Political outlook on green issues is fractured, says Huhne
The political outlook on green issues for the UK is substantially more fractured now than it was in 2010, according to former energy secretary Chris Huhne.
Speaking at the Anaerobic Digestion and Biogas Association (ADBA) conference in Birmingham on 2 July, Huhne said that none of the political parties are offering reassurance on tackling climate change as they were four years ago.
He said that in 2010 there was "a sort of uncanny consensus across all three main parties about the need to tackle climate change and 'go green'."
He added: "These days, a lot more politicians are trying to appeal to different audiences, including people worried about their household energy bills, and the effect of wind turbines on the landscape."
He said that the Conservative Party is "split" on green issues and are looking at it from "three ways". He said that they want to "sound like the energy consumer's friend by backing gas fracking but they are also worried about nimby opposition to everything including fracking".
He added: "As if to underline their confusion, they also want to impose a moratorium on the cheapest source of renewable energy - on-shore wind."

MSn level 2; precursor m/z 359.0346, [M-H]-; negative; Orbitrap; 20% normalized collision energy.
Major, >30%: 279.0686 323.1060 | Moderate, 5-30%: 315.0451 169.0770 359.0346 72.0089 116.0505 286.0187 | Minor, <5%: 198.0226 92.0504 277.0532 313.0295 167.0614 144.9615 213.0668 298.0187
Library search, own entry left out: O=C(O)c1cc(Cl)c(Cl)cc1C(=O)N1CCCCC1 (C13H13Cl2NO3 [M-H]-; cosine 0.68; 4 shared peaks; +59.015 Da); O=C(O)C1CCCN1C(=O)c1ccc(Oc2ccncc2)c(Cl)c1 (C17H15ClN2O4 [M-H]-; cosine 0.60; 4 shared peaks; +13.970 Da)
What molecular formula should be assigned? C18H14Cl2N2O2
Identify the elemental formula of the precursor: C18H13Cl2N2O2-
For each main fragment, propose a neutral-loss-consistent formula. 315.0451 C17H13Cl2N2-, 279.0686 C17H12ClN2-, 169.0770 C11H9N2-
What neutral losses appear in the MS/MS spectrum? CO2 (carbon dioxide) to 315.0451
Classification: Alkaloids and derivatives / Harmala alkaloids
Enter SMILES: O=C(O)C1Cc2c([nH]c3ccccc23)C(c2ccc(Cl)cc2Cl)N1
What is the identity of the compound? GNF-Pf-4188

However, he said for anaerobic digestion Conservative support is likely to continue to be strong because of the rural interest.
Huhne said that the Labour Party wanted to "sound different" from the Conservatives by pushing back on costs and promising an energy price freeze.
However, he said Labour has not explained how "that can be made consistent with renewable and energy saving subsidies largely paid through people's bills".
Huhne said that the Liberal Democrats were the most consistently reliable supporters of renewables "because green thinking is an important appeal for Lib Dem voters". However, he acknowledged that "Lib Dems are clearly also weaker than they were in 2010" on green issues.
He added: "As for UKIP, they hate anything to do with the modern world, which as far as I can see includes all renewables."
Elsewhere, he said the issue of Europe relying on Russian gas will make all political parties focus on energy security. He said renewable electricity generated from home-produced waste is a secure form of energy.
He added: "Don't underestimate the power of the argument about energy security: it reaches into parts of the political spectrum resistant to environmental arguments."